Long-term test 2017-BMW-i8 The same but different
OWNER: MARK DIXON
Love or loathe’em, hybrids are here to stay – although it’s more than 20 years since the Toyota Prius was launched and you do have to wonder whether the public would have embraced hybrids sooner if they’d looked more like spaceships and less like painted vegetables.
Fact is, as I was always banging on about when I ran my first-generation Honda Insight (now sold; see), hybrids can be a lot of fun to drive. We’ve been running an i3 on the mag for a few months now, and all of us have relished the intellectual challenge of using its regenerative charging system to the max – and, less intellectually, the childish thrill of swooshing past other drivers by surfing the i3’s remarkable wave of torque.
Interesting car though it is, the i3 has its limitations. It’s intended to be a city car but several of us live a considerable distance from the office, which means that a one-way drive will exhaust a full electrical charge – and the tiny range-extending petrol engine only gives you another 70 miles. Charging the car at home from a domestic supply can take up to 15 hours, and if you live in a flat, like me, you’re stuffed.
Which is why we were keen to try the i3’s bigger brother, the i8. It’s a completely different kind of car: a GT with supercar performance that promises supermini economy. Yes, it’s a petrol-electric hybrid, but you can choose to run the i8 on petrol all the time (unlike the i3), using its turbocharged three-cylinder 1.5-litre engine – nicked from the entry-level Mini, can you believe – with added oomph supplied by the electric motor. A 1.5-litre triple may not sound exciting, but 0-62mph in 4.4 seconds tells a different story.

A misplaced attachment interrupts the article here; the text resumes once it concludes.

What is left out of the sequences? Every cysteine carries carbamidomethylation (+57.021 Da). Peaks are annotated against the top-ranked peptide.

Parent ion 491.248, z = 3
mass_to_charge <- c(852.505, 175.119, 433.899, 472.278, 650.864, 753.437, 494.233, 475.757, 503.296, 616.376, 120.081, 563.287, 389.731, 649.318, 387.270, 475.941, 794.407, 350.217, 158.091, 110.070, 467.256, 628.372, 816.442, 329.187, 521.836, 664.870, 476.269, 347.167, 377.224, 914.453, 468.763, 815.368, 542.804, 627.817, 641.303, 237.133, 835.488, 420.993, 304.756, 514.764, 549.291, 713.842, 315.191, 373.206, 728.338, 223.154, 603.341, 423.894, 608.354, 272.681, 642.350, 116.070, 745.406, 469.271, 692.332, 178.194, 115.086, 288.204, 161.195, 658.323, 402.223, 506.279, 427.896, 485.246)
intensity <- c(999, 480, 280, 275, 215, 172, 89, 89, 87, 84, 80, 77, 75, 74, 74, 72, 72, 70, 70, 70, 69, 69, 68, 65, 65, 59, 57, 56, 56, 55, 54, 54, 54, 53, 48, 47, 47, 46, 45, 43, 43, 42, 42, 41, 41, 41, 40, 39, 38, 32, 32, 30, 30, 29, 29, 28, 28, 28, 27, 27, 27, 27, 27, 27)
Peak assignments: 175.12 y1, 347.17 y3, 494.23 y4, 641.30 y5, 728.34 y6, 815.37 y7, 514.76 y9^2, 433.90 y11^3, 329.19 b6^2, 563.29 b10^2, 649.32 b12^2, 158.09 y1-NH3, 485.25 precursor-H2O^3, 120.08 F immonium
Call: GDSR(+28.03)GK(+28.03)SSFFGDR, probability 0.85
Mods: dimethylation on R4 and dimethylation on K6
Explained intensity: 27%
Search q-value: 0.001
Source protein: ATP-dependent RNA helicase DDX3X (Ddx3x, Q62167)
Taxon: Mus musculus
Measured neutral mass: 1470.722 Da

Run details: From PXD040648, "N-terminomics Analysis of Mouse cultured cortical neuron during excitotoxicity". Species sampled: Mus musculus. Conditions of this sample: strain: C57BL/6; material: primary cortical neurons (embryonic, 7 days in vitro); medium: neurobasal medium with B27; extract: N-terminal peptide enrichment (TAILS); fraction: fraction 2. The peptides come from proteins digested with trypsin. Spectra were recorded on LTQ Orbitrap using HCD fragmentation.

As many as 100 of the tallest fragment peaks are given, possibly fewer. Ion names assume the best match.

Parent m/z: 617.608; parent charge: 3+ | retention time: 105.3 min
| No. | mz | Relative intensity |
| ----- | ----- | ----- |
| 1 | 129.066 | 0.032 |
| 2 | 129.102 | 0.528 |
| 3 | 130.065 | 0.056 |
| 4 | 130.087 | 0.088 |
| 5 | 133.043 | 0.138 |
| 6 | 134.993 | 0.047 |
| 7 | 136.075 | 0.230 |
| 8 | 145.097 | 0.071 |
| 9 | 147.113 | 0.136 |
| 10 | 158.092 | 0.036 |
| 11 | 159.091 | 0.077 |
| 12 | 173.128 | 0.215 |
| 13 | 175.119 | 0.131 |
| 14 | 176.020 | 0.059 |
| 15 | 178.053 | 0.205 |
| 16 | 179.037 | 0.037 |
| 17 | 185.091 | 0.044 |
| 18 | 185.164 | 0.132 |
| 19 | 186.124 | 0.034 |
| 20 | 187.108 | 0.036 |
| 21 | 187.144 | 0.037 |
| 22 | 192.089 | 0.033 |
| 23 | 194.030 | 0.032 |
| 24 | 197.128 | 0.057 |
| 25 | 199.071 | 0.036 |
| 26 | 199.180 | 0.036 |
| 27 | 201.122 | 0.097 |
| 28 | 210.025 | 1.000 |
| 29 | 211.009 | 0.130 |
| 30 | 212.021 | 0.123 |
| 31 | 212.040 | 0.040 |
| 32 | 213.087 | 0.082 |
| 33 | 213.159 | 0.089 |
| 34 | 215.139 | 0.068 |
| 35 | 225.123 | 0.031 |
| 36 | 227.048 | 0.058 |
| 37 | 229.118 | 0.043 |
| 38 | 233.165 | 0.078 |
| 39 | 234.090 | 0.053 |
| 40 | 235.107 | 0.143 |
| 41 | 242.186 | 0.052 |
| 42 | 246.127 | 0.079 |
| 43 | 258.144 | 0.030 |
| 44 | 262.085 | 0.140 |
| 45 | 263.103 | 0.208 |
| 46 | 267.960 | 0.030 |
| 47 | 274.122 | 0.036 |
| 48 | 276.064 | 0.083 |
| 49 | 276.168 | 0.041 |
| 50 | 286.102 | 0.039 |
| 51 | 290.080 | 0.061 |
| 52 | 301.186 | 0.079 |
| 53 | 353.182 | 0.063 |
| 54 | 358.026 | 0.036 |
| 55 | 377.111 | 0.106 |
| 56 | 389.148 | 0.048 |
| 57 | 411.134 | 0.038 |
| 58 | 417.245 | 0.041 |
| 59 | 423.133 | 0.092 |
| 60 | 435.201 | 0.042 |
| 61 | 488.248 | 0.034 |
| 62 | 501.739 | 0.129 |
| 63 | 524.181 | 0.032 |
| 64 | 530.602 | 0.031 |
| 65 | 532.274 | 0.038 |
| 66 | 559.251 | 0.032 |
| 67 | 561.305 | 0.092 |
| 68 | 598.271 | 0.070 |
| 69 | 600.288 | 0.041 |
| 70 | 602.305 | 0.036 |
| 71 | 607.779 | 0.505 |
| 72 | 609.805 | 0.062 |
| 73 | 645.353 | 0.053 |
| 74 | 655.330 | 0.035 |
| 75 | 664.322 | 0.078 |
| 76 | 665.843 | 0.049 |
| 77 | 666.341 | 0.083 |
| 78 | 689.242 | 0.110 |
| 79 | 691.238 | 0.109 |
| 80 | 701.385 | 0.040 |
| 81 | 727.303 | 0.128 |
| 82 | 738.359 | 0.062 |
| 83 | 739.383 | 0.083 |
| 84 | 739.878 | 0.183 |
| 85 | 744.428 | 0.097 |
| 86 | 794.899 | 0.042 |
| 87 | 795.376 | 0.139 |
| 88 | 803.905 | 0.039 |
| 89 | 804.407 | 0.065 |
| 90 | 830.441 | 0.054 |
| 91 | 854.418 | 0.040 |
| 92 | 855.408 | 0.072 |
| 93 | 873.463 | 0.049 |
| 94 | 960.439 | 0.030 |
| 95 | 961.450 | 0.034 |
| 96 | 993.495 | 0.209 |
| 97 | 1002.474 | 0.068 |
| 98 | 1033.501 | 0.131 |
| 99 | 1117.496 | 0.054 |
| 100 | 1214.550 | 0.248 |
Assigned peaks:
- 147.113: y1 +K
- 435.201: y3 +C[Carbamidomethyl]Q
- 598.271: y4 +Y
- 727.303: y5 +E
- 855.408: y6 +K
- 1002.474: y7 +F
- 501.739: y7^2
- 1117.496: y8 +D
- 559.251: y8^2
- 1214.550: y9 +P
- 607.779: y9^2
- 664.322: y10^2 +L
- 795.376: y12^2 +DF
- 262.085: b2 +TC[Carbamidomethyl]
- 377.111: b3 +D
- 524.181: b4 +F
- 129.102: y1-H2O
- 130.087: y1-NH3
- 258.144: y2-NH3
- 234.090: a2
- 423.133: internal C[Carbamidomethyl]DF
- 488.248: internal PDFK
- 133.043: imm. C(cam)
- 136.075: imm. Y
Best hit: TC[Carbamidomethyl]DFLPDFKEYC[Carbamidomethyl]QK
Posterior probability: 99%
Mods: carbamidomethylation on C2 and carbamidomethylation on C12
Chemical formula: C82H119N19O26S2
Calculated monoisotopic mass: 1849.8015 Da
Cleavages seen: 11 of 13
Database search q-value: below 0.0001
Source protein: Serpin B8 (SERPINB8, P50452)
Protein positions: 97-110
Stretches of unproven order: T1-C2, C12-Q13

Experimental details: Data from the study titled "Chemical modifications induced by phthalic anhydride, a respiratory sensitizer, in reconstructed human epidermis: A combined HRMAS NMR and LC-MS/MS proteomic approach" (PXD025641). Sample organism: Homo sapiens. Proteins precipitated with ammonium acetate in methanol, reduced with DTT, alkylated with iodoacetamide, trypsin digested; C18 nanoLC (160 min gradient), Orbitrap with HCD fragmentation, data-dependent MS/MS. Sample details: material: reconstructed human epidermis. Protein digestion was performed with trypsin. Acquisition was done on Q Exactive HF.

Talking of exciting sounds, the i8 is a bit of a fibber in that its sporty exhaust note (which sounded a bit racing #V8-like
, to these ears) is artificial and piped into the cabin. Shame! But that doesn’t detract too much. The #BMW-i8
is not just blisteringly fast, it feels genuinely special, and at night its cabin is streaked with blue-LED curves in a very spaceship manner.
The one feature about the i8 guaranteed to divide opinion is the gullwing doors. They look super-cool but, leave the car in a typical British car park, come back to find someone has parked either side of you, and you may not be able to open them wide enough to get in. You have to be pretty athletic to climb in and out of the lowslung seats with any decorum, too – which rules out much of the #Drive-My
For that reason, my colleague Glen said that he’d rather spend his hypothetical 100 grand on a 911. I take his point but I’d still have an i8. After all, who doesn’t want to pilot a spaceship?